Tis Better to Give: Noyce’s Adaptation Too Little Too Late in YA Dystopic Cinema
In today’s onslaught of dystopic film franchises dominated by adaptations of young adult novels, the announcement that Philip Noyce would be resurrecting Lois Lowry’s Newberry Medal winning 1993 title The Giver seemed to make perfect sense. But in today’s cluttered market of similar scenarios, the powerful allegory that initially made Lowry’s text such a lasting achievement seems cheapened by the glossy, over baked screen version that seems more medicated than the anesthetized minds of its characters.
After some kind of unexplained happening that nearly resulted in the end of civilization, a band of elders of the surviving peoples have managed to erase all memory and start from scratch, creating a rather rigid yet positively inclined utopia. All citizens live in units, are assigned to jobs and families based on talents and needs, and must take a daily injection, which keeps them all in an induced state of obedience. Even the elders’ minds have been erased, leaving only one citizen in their entire world with the memories of what was before, a sort of records keeper known as the Giver (Jeff Bridges). Precise language must be used, and they have no concept about words like ‘love’ and ‘war.’ At the new placement ceremony, run by the Chief Elder (Meryl Streep), a group of friends, Asher (Cameron Monaghan), Fiona (Odeya Rush), and Jonas (Brandon Thwaites) graduate from their childhood into their assigned roles into society. Jonas, who is gifted with being adept in all four criteria that decide one’s placement, is chosen as the next Giver, who will be known as the Receiver as he trains with the elder. But as he receives his training, which is the only occupation in all the land that allows for lying and secrecy, Jonas begins to discover that something is sorely missing from all of their lives.
The premise plays sort of like what a Communist tinged version of The Ballad of Narayama would look like, where the elderly and nonconforming infants get ‘released to the elsewhere,’ to make room for new, viable citizens. By now, a host of other references will crowd your brain when watching The Giver since its mechanics are now well grooved into our collective doublethought newspeak. Its message, that you cannot cut out the bad parts of humanity without also irreparably damaging the aspects that make life worth living, is still intact at the narrative’s solid core, but Noyce and screenwriters Michael Mitnick and Robert B. Wiede (who brings none of his Curb Your Enthusiasm inventiveness to the table) have brought us the empty souled ersatz version, nice and neat and horribly dull.
Its greatest triumph? The casting of Katie Holmes as Thwaites’ authoritarian inclined mother—every sequence featuring the actress is granted an additional layer of satirical heft (assuming you’re aware of the pop culture significance of her presence in a drug induced community). Jeff Bridges and Brandon Thwaites (seen earlier this year in the inspired Oculus and the leaden Maleficent) are entirely watchable, though the development of their bond seems forced, along with the rather rushed (and resoundingly silly) finale that belies the modest novella-length reach of the original text. Meryl Streep’s role as Chief Elder is granted more heft than in the book, and she’s given a witchy white wig to aid her unpleasantness in a performance that’s enjoyable (though not one we have to see her Oscar nominated for). Fans of Alexander Skarsgard and Taylor Swift may be disappointed, with the former underutilized and the latter impressively swept into a role with no room for distraction.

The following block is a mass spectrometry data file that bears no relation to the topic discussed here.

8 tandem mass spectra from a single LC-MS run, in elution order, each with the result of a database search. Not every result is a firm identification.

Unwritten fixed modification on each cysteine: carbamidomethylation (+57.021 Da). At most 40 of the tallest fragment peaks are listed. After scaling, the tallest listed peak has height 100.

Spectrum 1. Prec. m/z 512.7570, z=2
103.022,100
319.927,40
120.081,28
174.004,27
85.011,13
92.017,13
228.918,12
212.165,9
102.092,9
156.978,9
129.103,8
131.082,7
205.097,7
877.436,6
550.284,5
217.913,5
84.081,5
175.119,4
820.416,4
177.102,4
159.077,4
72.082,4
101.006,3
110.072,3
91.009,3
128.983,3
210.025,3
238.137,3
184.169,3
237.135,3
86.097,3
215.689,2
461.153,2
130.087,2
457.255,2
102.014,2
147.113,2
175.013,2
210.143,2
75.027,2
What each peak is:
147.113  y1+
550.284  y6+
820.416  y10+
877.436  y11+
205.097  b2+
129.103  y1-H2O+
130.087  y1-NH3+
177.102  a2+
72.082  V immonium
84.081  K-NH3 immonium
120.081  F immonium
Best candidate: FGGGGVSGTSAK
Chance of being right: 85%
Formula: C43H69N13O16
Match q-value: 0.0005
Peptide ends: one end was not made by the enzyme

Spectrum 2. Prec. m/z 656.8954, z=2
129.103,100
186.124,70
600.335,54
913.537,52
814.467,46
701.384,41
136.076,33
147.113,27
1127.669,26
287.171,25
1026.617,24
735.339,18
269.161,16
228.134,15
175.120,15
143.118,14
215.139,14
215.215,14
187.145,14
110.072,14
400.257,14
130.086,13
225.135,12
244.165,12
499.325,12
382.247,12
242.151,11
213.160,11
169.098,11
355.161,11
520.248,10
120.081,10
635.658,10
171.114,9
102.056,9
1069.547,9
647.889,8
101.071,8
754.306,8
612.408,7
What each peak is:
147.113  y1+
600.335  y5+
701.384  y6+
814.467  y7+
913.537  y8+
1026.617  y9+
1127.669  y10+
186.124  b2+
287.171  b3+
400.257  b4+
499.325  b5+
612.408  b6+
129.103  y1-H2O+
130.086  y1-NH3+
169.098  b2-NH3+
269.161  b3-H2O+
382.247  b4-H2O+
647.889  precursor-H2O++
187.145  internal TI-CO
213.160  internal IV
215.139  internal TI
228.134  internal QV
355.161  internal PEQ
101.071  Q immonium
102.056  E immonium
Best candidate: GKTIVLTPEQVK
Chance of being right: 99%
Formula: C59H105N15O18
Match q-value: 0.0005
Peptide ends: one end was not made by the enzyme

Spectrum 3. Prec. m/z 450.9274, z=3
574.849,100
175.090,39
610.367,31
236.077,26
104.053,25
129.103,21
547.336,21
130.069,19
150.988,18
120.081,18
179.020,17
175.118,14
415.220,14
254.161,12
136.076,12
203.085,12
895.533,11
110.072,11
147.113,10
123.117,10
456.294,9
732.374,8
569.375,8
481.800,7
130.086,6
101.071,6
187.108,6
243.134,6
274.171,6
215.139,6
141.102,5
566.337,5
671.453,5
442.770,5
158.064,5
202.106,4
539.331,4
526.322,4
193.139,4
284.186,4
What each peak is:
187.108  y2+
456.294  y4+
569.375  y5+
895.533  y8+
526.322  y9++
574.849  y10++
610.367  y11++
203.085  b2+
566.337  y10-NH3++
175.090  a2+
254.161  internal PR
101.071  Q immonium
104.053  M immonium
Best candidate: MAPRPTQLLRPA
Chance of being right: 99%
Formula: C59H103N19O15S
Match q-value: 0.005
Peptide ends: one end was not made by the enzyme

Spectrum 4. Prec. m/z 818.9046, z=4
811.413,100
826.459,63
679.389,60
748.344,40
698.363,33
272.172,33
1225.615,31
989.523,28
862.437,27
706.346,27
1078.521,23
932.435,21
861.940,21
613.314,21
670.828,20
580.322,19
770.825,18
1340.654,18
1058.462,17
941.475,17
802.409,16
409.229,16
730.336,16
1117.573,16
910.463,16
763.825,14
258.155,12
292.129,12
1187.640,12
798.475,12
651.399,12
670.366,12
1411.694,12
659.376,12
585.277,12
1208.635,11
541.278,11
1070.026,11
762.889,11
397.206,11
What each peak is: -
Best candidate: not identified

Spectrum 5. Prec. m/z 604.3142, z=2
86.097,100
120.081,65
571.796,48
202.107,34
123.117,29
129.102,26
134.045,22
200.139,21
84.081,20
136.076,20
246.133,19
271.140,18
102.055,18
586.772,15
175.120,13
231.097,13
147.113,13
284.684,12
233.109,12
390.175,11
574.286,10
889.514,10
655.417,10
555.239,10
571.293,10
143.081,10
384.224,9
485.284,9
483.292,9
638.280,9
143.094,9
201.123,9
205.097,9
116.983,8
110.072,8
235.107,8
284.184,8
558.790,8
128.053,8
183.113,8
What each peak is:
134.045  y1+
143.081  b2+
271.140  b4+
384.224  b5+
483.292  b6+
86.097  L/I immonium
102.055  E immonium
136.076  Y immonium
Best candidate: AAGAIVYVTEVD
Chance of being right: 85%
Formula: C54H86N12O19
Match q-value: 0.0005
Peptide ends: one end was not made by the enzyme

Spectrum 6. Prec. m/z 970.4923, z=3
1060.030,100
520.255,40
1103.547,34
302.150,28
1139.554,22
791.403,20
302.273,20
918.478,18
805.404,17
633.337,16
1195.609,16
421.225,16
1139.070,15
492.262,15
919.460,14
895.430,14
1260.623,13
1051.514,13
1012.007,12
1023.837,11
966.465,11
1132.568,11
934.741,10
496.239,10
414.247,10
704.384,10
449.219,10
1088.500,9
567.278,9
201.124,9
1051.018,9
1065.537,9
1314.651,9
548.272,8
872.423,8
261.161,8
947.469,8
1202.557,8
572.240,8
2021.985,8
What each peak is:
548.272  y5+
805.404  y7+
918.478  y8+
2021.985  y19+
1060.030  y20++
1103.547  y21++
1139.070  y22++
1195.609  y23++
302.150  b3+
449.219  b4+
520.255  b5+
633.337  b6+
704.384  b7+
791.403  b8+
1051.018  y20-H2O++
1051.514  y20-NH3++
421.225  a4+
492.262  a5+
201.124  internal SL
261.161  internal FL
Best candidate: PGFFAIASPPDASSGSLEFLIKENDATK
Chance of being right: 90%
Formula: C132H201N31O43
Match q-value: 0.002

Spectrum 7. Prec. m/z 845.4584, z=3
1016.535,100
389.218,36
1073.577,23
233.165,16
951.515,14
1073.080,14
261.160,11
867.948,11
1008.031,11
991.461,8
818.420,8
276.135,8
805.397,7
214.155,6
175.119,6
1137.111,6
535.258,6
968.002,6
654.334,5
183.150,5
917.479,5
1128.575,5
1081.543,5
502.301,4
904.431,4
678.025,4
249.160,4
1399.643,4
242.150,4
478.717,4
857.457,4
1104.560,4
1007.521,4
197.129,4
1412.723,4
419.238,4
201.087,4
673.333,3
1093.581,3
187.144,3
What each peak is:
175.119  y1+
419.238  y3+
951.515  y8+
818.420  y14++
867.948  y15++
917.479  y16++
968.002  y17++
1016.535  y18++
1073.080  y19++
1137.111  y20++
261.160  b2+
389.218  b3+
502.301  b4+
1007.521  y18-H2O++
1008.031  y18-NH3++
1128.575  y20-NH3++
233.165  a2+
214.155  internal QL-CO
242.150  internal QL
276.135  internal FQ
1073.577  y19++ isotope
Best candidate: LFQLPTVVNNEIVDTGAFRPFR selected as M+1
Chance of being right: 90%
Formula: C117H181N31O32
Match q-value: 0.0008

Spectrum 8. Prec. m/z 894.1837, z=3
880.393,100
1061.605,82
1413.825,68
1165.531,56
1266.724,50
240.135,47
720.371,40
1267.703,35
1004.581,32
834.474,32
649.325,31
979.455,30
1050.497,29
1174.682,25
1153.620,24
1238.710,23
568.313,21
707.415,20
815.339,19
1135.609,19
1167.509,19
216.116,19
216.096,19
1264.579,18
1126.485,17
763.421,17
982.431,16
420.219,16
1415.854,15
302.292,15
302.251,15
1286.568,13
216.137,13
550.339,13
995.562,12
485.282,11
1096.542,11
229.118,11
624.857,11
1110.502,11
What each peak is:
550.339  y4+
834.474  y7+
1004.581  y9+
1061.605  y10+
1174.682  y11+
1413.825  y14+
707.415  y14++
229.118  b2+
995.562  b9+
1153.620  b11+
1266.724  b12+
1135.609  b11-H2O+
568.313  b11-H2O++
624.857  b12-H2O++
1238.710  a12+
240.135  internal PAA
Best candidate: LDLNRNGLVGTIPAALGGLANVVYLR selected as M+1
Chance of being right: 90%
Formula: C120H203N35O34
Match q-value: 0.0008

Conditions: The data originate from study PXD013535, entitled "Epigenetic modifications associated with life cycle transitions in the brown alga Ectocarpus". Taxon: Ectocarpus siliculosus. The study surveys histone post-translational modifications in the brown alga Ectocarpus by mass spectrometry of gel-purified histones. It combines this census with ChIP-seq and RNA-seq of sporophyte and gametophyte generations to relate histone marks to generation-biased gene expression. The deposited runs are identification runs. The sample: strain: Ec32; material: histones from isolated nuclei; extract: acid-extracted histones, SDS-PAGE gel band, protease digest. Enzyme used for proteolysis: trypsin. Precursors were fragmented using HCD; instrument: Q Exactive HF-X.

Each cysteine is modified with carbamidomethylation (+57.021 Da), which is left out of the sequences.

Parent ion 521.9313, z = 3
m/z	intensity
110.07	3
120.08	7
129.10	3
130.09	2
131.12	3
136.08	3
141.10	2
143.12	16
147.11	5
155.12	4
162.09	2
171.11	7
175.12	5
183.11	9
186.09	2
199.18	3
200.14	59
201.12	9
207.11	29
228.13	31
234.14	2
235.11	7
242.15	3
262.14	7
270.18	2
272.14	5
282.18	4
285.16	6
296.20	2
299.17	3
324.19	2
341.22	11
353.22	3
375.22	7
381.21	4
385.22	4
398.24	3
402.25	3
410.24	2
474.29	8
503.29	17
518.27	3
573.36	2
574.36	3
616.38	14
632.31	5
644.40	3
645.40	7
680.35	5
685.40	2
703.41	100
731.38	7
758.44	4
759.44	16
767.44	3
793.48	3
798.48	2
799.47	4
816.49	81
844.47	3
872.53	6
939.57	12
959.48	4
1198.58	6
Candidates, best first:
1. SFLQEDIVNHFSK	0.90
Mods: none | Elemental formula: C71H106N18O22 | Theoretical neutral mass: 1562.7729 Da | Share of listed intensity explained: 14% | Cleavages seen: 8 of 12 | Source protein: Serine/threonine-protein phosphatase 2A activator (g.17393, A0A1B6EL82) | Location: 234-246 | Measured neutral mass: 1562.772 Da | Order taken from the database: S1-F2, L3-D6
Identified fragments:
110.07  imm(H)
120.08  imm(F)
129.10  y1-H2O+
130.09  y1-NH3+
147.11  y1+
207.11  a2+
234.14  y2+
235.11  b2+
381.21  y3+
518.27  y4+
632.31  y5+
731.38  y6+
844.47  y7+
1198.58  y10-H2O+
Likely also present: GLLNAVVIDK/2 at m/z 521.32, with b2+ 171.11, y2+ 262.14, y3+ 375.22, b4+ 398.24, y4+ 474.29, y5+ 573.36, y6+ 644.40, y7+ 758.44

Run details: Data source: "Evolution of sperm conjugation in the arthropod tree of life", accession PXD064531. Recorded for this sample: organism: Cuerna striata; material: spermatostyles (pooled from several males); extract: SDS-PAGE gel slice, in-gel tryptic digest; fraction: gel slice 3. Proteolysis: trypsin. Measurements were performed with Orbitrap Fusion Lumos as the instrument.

Too many questions relating to the plausibility of this strict and conservative new culture keep cropping up. In a scene that is nearly the absolute twin to one from this year’s earlier release of Divergent, a long winded selection ceremony explains why Jonas is named the new Receiver—he’s got all four very special traits, making him the prime candidate. But for an individual that has an equally strong emotional and intelligent quotient, does it make sense to entrust those types of people with holding all the cultural secrets and lies that keep everyone in a super saturated drug haze, one that rivals Stepford’s robotized housewives? And how does Jonas, with a baby in tow, cross deserts and snow draped mountaintops? And why does simply crossing the unexplained boundary release historical, collective memory to all those living on what looks like that free-floating island from Solaris? What happened to all the people of color? Did the banishment of emotion erase them? The Giver seems like WASP heaven, and as if to make up for the lack of diversity, we see other cultures featured exclusively in the shared collective memories.
But even if you’re bothered to ask these questions, The Giver never really sparks any real great energy, not even as Ross Emery’s cinematography attempts to relate emotional awareness with an expanding color palette a la Pleasantville, or with Marco Beltrami’s rather conventional score (he composed Snowpiercer as well) which dares us to be thrilled into the truncated finale. One of the only recent adolescent minded dystopias to be navigated by a male perspective (interesting to note because a lot less time is devoted to the developing romance of his female counterpart), The Giver is only one more example of the post apocalypse cut down to After School Special size.